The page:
By KAREN MATTHEWS
Associated Press Writer
NEW YORK (AP) — A jetliner that crash-landed in the Hudson River had lost power simultaneously in both engines after reaching an altitude of only 3,200 feet, the plane’s black box recorders revealed Sunday.
The details that emerged confirmed the harrowing circumstances under which the pilot of the US Airways flight carrying 155 people maneuvered the plane over New York City and safely into the water after striking a flock of birds Thursday afternoon.
“The captain makes radio call to ATC (air traffic control) calling mayday and reports that they hit birds, lost both engines and were returning to LaGuardia” airport, said Kitty Higgins, a National Transportation Safety Board member, releasing cockpit transmissions captured on flight data and voice recorders.
The wreckage of the Airbus A320 was moved by barge Sunday night to a New Jersey marina, where investigators planned to inspect the extent of the damage more closely.
Investigators already have seen significant damage to the tail and to compartments at the bottom of the plane that opened on impact, Higgins said.
Under a heavy snowfall, tugboats pulled the barge from a seawall a few blocks from the World Trade Center site on a 90-minute trip to the Weeks Marina in Jersey City.
The barge carrying the aircraft and another carrying a large crane arrived at a loading dock on the marina’s outskirts, not far from a site where BMW automobiles are unloaded and stored. Several fire trucks and Port Authority of New York and New Jersey police cars were at the site.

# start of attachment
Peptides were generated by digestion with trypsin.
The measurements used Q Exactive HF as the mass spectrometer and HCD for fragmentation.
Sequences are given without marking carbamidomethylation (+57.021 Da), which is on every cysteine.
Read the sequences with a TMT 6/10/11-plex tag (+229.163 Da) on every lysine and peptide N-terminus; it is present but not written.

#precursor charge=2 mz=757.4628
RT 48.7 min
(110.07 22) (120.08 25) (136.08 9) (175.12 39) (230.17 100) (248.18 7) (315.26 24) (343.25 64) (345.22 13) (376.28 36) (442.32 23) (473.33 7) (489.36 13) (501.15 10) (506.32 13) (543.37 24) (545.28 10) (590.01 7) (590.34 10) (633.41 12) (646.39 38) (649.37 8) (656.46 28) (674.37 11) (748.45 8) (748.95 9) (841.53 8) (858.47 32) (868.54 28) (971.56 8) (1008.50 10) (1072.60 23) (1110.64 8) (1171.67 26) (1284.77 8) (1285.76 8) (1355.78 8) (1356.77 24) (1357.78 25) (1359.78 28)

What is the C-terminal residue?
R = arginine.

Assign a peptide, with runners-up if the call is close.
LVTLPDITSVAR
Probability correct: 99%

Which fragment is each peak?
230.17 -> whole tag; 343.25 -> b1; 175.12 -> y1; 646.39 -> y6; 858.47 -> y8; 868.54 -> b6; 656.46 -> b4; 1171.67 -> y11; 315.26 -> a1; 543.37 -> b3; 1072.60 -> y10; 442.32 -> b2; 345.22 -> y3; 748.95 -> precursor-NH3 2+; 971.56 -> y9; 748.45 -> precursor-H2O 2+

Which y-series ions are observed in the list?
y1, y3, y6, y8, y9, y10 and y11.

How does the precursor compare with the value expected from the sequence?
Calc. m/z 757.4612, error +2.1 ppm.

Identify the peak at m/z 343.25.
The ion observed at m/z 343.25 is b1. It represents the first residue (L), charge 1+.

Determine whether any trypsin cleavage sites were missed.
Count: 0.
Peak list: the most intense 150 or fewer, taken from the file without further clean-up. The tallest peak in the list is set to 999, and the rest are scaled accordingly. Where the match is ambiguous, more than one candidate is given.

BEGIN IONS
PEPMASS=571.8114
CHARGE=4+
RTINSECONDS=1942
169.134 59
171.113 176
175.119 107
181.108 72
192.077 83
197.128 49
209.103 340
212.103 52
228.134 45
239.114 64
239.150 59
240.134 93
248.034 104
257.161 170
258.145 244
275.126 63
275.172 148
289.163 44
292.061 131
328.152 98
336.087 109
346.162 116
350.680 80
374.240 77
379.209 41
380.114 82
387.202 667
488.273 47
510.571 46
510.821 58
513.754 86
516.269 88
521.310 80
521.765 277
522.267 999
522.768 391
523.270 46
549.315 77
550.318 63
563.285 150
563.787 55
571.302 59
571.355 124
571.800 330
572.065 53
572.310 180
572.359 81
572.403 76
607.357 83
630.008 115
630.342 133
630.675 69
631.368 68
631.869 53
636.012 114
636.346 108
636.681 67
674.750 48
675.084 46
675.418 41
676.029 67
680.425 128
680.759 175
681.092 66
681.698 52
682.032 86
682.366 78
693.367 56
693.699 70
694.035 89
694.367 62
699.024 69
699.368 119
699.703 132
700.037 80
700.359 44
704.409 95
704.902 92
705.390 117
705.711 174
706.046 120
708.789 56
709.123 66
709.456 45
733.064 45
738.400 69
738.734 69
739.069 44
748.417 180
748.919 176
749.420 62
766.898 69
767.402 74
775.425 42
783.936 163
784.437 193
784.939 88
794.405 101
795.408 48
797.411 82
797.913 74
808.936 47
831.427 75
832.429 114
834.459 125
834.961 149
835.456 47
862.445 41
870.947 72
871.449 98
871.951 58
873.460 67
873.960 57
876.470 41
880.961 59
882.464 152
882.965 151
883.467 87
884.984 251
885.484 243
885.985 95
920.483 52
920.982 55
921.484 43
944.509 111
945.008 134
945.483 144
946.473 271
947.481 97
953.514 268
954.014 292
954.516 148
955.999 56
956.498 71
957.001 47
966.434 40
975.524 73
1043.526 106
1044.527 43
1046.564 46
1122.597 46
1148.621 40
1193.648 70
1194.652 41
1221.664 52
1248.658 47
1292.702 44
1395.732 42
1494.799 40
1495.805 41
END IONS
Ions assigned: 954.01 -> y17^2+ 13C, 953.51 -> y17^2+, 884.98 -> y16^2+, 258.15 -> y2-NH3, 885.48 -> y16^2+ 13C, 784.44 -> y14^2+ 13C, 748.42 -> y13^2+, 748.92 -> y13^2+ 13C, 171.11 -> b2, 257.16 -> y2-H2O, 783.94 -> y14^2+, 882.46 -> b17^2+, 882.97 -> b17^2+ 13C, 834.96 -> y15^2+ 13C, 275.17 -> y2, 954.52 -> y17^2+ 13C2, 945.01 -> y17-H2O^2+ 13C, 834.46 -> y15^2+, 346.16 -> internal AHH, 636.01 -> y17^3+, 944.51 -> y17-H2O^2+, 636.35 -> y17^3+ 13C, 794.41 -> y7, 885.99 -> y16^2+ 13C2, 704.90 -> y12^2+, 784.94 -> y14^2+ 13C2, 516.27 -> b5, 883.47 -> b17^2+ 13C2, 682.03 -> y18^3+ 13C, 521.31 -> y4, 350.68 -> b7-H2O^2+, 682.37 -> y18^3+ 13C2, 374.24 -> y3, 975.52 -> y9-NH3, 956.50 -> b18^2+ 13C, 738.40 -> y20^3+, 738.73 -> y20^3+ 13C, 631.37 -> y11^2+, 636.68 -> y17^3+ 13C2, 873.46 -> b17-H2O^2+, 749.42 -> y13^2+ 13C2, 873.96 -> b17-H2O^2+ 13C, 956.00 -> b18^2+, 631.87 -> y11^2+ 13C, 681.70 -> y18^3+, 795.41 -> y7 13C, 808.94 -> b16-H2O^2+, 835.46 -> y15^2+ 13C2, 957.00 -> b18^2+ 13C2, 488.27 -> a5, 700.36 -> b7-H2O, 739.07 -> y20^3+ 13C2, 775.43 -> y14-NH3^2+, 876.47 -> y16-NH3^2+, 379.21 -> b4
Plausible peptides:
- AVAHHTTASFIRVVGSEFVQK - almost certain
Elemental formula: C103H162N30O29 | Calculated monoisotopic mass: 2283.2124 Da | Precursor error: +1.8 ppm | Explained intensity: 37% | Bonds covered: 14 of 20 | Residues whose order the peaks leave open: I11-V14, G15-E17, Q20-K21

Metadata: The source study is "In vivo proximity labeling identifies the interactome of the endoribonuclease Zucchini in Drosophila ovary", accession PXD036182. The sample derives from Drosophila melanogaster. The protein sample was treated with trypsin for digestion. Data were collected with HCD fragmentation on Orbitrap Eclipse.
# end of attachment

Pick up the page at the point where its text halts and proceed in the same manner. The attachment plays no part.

The search for the plane’s missing left engine is suspended until Tuesday because ice floes in the river make it too dangerous to put divers or special sonar equipment in the water, Higgins said.
She heaped praise on the flight crew, led by US Airways Capt. Chesley B. “Sully” Sullenberger, who spoke to NTSB investigators Saturday.
“Miracles happen because a lot of everyday things happen for years and years and years,” she said. “These people knew what they were supposed to do and they did it and as a result, nobody lost their life.”
Sullenberger had been scheduled to give his first public interview on Monday morning to NBC “Today” show host Matt Lauer, but the appearance was canceled Sunday at the request of the U.S. Airline Pilots Association.
Stephen Bradford, president of the association, said he asked Sullenberger not to engage in any media activities because the pilots association has “interested party” status with the NTSB, which allows it to participate in the investigation.
Sullenberger released a statement deferring to the advice. “The Sullenbergers continue to thank their many well-wishers for the incredible outpouring of support,” the statement said.
The mayor of his hometown, Danville, Calif., said the pilot and his family were attending President-elect Barack Obama’s inauguration.
Mayor Newell Arnerich said Lorraine Sullenberger told city officials that the family would leave for the East Coast on Sunday. She and the couple’s daughters haven’t seen Sullenberger since he’s been hailed as a hero for saving the lives of all 155 on board.
The area where the barge was moored was closed to the public Sunday, but it attracted hundreds of residents and tourists, who snapped pictures of the plane wreckage.
Kelsey Higginbotham, a 20-year-old student at East Tennessee State University, peered at the crippled aircraft Sunday from behind police barricades.
She and a friend had been to Times Square, Central Park and the site of the World Trade Center, where nearly 2,800 people were killed in the Sept. 11 attacks. She said she was struck by the contrast between one disaster in which so many people died and another in which everyone survived.
“It’s a miracle,” she said. “I guess New Yorkers can’t take any more tragedy.”
Associated Press writers Victor Epstein contributed to this report from Jersey City, N.J., and Jason Dearen contributed from San Francisco.
Copyright 2009 The Associated Press.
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